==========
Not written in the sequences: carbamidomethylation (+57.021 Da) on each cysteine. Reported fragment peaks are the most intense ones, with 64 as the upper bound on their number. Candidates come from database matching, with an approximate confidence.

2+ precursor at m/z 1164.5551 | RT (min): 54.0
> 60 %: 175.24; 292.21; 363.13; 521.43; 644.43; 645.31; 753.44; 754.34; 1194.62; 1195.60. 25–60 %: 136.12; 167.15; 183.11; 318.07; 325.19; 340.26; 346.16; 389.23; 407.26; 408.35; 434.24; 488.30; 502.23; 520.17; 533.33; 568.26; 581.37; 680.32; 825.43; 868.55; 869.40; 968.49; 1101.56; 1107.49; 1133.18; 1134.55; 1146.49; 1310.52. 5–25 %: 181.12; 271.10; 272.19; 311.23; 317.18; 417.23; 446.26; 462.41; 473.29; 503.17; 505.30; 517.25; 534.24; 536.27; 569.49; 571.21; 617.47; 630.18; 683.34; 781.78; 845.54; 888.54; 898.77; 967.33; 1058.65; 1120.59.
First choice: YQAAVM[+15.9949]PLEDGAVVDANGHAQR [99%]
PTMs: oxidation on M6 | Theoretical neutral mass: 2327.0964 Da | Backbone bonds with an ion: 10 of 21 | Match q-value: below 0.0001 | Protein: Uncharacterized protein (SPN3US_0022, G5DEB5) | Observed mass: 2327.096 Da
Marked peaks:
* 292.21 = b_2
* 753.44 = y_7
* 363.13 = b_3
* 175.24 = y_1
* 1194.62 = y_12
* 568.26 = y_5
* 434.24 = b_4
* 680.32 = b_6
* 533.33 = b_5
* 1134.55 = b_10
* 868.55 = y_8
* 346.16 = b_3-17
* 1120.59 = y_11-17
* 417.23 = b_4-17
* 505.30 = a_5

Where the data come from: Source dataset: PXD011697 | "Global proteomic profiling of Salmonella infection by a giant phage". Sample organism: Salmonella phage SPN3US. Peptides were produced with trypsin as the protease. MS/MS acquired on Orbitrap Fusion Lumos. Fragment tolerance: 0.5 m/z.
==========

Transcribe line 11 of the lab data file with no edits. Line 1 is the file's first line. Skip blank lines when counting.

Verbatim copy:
* 1194.62 = y_12